Warm storms are delivering snow, but it’s accumulating deeper and wetter at higher elevations, he said.
To improve forecasting, the focus is shifting to airborne observations of snow from airplanes, helicopters and satellites, he said.
The researchers are working in partnership with NASA’s Jet Propulsion Laboratory and its Airborne Snow Observatory, a plane outfitted with specialized equipment, to collect information about snow depths and how much water is embedded in the snow.
The data collected from the air is less precise than information collected at snotel sites, but it can be collected from a much larger area, such as an entire basin or state, and while it’s not perfect, the data provides a better forecast than the current system, Williams said.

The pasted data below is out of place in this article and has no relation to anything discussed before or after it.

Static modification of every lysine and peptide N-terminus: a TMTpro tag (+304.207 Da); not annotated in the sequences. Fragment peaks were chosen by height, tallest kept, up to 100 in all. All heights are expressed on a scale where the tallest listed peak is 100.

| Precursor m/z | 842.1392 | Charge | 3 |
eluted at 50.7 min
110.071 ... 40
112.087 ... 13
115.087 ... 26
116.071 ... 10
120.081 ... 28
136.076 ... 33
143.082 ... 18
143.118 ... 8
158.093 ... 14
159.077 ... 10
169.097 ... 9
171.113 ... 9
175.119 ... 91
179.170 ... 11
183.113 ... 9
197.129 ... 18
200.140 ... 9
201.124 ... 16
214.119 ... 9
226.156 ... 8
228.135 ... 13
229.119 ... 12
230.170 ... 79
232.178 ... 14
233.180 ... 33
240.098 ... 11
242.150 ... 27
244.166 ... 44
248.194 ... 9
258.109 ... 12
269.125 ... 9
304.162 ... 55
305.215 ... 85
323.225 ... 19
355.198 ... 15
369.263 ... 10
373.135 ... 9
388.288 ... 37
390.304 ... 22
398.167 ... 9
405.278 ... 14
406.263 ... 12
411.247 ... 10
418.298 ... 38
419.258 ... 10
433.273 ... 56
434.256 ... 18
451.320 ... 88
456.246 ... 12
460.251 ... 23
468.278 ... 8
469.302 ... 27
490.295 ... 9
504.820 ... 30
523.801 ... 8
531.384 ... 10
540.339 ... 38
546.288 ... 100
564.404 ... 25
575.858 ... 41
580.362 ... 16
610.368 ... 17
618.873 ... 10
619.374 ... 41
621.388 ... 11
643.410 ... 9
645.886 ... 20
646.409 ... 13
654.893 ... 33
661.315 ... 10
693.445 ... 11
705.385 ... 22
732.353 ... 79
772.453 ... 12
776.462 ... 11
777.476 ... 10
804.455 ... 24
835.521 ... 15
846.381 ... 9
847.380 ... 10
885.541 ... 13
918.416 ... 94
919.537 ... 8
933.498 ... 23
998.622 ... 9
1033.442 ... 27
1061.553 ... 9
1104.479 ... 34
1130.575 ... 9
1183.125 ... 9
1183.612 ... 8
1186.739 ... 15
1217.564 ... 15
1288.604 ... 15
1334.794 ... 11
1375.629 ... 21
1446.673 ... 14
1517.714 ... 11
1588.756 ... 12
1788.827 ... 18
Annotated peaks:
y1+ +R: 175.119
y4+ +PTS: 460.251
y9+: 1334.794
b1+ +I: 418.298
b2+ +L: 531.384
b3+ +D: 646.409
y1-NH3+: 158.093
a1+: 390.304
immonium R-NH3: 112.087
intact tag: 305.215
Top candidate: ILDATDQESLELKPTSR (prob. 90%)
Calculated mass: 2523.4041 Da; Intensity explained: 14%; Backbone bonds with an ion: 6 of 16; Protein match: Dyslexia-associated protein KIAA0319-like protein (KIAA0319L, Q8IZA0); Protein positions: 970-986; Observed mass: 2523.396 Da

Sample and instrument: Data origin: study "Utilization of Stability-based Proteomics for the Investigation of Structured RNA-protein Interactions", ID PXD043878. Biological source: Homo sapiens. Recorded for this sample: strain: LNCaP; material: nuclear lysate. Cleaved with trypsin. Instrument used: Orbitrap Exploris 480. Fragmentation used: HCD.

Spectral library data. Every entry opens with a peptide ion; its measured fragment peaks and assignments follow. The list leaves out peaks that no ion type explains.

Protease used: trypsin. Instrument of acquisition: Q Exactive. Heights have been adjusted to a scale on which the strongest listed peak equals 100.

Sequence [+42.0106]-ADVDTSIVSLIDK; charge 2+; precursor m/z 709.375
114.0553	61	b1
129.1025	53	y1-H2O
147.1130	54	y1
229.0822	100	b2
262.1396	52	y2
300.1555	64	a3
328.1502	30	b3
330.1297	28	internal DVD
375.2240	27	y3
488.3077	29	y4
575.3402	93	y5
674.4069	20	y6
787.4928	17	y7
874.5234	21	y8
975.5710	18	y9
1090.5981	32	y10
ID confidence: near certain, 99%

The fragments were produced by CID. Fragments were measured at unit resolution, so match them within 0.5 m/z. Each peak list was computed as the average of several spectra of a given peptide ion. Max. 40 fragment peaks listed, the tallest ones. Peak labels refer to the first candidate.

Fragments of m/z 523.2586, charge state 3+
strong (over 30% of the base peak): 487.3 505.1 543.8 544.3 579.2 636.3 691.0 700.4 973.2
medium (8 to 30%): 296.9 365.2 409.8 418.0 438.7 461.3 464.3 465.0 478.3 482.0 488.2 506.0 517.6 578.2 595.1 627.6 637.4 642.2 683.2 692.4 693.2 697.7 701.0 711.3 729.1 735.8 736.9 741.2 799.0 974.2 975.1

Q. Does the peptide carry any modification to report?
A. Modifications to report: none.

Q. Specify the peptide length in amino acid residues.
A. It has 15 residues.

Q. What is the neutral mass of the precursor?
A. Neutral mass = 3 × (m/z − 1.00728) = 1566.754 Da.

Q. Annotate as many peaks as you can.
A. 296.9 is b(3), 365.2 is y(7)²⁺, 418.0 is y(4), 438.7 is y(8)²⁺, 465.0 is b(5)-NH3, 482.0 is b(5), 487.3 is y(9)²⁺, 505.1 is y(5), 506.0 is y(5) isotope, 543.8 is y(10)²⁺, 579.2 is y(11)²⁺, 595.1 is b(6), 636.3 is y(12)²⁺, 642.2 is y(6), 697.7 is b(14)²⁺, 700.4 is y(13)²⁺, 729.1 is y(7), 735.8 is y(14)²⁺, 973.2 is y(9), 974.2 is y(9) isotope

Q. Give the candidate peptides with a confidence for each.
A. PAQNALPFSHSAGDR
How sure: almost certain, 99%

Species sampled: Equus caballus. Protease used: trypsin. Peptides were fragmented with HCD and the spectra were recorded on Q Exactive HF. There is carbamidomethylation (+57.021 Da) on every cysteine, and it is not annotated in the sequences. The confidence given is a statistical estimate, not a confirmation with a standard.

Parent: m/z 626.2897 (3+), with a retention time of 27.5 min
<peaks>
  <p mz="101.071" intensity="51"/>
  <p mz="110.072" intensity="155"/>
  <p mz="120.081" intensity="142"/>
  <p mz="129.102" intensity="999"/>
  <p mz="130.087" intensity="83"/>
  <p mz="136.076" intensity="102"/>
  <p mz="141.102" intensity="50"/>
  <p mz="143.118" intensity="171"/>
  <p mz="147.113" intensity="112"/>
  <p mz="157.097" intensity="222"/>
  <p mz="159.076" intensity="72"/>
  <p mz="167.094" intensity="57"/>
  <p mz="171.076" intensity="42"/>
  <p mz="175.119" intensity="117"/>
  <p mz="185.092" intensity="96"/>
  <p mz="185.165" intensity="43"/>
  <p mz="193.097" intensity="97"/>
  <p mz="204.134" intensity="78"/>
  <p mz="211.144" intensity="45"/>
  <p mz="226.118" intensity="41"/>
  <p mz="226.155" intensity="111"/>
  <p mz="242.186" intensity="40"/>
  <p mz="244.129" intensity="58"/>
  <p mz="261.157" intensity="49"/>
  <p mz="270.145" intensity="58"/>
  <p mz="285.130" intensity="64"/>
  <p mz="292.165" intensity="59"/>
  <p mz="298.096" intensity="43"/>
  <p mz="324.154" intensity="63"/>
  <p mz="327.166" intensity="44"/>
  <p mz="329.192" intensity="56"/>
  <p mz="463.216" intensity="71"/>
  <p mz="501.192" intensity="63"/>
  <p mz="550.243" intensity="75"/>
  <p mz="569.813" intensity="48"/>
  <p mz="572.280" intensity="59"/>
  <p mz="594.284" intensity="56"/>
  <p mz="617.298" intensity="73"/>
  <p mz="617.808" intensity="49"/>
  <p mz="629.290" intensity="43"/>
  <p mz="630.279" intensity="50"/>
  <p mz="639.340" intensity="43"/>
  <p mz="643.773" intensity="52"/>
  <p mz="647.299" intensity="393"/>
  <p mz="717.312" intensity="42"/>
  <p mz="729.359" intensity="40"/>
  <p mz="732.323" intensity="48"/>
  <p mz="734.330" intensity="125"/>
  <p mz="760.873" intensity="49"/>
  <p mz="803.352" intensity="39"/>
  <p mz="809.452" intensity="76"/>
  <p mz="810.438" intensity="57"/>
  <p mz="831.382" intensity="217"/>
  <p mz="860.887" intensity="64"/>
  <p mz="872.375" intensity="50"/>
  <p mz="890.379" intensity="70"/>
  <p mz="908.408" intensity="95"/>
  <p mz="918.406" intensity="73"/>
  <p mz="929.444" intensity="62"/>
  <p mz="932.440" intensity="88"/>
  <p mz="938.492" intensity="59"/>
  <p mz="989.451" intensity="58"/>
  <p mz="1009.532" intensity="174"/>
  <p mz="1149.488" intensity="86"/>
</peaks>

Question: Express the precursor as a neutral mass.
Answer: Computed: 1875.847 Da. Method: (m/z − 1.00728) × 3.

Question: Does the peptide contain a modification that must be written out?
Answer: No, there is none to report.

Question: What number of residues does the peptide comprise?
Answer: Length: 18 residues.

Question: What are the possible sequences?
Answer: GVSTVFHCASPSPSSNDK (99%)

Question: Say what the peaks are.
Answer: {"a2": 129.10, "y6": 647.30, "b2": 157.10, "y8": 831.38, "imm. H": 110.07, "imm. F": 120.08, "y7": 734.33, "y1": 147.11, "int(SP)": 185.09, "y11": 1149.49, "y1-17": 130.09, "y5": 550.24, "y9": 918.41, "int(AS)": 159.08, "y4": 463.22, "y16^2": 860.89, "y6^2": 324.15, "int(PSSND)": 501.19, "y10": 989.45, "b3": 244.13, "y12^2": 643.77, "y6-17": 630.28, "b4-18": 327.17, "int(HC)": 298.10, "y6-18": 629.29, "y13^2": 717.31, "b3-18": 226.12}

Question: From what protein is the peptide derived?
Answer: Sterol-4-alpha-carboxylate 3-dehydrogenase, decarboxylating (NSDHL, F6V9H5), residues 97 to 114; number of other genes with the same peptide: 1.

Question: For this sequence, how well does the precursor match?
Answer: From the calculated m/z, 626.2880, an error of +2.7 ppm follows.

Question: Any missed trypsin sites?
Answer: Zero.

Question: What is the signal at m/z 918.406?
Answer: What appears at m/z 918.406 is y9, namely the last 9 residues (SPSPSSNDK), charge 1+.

To make forecasts that rely on snow, bedrock and plant data gathered from the air, researchers must first collect highly detailed information on the ground to understand the watershed system and to create mathematical forecasting models and test those models, he said.
For example, Steltzer is focused on understanding the plants in the system, their ability to hold onto nutrients and elements in the mountain soil and how early snowmelt will affect those plants.
Tracking plantsDepending on the timing of snowmelt, rain and temperature, plants sprout in a different order, and part of her mission is to learn if there are gaps in plant growth, or times when the plants aren’t growing as they normally would.
“The hope is that there is enough diversity of plants within a plant community that fills all the gaps,” she said. “If the gaps get filled, the nutrients stay in the mountain hillslopes, and if there are gaps, then the nutrients end up in our rivers,” she said.